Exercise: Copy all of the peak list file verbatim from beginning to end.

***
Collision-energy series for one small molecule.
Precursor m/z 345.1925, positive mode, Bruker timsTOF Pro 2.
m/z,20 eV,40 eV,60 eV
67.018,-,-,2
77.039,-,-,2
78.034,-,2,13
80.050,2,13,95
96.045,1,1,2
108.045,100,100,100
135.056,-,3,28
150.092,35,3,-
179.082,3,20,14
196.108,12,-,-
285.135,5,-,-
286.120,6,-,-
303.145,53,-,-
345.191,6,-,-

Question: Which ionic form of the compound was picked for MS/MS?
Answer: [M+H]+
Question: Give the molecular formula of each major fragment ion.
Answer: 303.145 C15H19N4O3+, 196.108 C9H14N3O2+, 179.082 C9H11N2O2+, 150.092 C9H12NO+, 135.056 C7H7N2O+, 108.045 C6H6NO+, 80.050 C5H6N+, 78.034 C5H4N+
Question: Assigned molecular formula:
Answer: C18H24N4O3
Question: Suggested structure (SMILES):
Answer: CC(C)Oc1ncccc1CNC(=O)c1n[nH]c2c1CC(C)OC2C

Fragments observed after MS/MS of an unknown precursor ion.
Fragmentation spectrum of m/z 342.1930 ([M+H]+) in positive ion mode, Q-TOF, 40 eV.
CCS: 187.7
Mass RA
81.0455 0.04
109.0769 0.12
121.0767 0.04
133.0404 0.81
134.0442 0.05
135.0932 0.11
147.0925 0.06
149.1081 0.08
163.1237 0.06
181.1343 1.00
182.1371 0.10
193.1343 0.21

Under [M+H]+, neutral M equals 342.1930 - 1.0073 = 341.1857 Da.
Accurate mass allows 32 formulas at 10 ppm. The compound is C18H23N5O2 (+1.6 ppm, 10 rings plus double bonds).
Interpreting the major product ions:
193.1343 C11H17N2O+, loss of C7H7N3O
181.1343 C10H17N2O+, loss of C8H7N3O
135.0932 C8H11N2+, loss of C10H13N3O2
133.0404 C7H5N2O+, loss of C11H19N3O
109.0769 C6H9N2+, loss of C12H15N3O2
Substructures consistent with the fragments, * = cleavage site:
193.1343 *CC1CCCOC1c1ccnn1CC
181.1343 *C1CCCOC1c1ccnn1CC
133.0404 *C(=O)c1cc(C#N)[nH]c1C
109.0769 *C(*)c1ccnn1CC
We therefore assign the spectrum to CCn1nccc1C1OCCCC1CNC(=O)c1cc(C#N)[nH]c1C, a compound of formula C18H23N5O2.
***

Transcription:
Collision-energy series for one small molecule.
Precursor m/z 345.1925, positive mode, Bruker timsTOF Pro 2.
m/z,20 eV,40 eV,60 eV
67.018,-,-,2
77.039,-,-,2
78.034,-,2,13
80.050,2,13,95
96.045,1,1,2
108.045,100,100,100
135.056,-,3,28
150.092,35,3,-
179.082,3,20,14
196.108,12,-,-
285.135,5,-,-
286.120,6,-,-
303.145,53,-,-
345.191,6,-,-

Question: Which ionic form of the compound was picked for MS/MS?
Answer: [M+H]+
Question: Give the molecular formula of each major fragment ion.
Answer: 303.145 C15H19N4O3+, 196.108 C9H14N3O2+, 179.082 C9H11N2O2+, 150.092 C9H12NO+, 135.056 C7H7N2O+, 108.045 C6H6NO+, 80.050 C5H6N+, 78.034 C5H4N+
Question: Assigned molecular formula:
Answer: C18H24N4O3
Question: Suggested structure (SMILES):
Answer: CC(C)Oc1ncccc1CNC(=O)c1n[nH]c2c1CC(C)OC2C

Fragments observed after MS/MS of an unknown precursor ion.
Fragmentation spectrum of m/z 342.1930 ([M+H]+) in positive ion mode, Q-TOF, 40 eV.
CCS: 187.7
Mass RA
81.0455 0.04
109.0769 0.12
121.0767 0.04
133.0404 0.81
134.0442 0.05
135.0932 0.11
147.0925 0.06
149.1081 0.08
163.1237 0.06
181.1343 1.00
182.1371 0.10
193.1343 0.21

Under [M+H]+, neutral M equals 342.1930 - 1.0073 = 341.1857 Da.
Accurate mass allows 32 formulas at 10 ppm. The compound is C18H23N5O2 (+1.6 ppm, 10 rings plus double bonds).
Interpreting the major product ions:
193.1343 C11H17N2O+, loss of C7H7N3O
181.1343 C10H17N2O+, loss of C8H7N3O
135.0932 C8H11N2+, loss of C10H13N3O2
133.0404 C7H5N2O+, loss of C11H19N3O
109.0769 C6H9N2+, loss of C12H15N3O2
Substructures consistent with the fragments, * = cleavage site:
193.1343 *CC1CCCOC1c1ccnn1CC
181.1343 *C1CCCOC1c1ccnn1CC
133.0404 *C(=O)c1cc(C#N)[nH]c1C
109.0769 *C(*)c1ccnn1CC
We therefore assign the spectrum to CCn1nccc1C1OCCCC1CNC(=O)c1cc(C#N)[nH]c1C, a compound of formula C18H23N5O2.